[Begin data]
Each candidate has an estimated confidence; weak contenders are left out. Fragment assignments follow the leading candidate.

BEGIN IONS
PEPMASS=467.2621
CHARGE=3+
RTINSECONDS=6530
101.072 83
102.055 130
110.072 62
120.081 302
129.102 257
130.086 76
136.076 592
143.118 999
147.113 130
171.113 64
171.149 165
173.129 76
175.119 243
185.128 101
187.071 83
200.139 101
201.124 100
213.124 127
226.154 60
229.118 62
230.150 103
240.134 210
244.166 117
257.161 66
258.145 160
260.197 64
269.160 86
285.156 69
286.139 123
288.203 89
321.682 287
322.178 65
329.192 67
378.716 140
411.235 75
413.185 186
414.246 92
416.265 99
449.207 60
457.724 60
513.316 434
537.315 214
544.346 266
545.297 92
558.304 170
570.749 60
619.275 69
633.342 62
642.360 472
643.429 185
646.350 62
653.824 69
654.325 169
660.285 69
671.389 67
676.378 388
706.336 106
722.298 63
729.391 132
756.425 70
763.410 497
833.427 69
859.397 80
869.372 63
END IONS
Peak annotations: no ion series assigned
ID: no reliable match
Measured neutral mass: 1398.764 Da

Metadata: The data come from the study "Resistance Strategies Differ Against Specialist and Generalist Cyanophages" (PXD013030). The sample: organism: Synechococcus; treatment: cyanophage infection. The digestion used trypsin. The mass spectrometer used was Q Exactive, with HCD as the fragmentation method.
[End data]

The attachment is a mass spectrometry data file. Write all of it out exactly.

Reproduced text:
Each candidate has an estimated confidence; weak contenders are left out. Fragment assignments follow the leading candidate.

BEGIN IONS
PEPMASS=467.2621
CHARGE=3+
RTINSECONDS=6530
101.072 83
102.055 130
110.072 62
120.081 302
129.102 257
130.086 76
136.076 592
143.118 999
147.113 130
171.113 64
171.149 165
173.129 76
175.119 243
185.128 101
187.071 83
200.139 101
201.124 100
213.124 127
226.154 60
229.118 62
230.150 103
240.134 210
244.166 117
257.161 66
258.145 160
260.197 64
269.160 86
285.156 69
286.139 123
288.203 89
321.682 287
322.178 65
329.192 67
378.716 140
411.235 75
413.185 186
414.246 92
416.265 99
449.207 60
457.724 60
513.316 434
537.315 214
544.346 266
545.297 92
558.304 170
570.749 60
619.275 69
633.342 62
642.360 472
643.429 185
646.350 62
653.824 69
654.325 169
660.285 69
671.389 67
676.378 388
706.336 106
722.298 63
729.391 132
756.425 70
763.410 497
833.427 69
859.397 80
869.372 63
END IONS
Peak annotations: no ion series assigned
ID: no reliable match
Measured neutral mass: 1398.764 Da

Metadata: The data come from the study "Resistance Strategies Differ Against Specialist and Generalist Cyanophages" (PXD013030). The sample: organism: Synechococcus; treatment: cyanophage infection. The digestion used trypsin. The mass spectrometer used was Q Exactive, with HCD as the fragmentation method.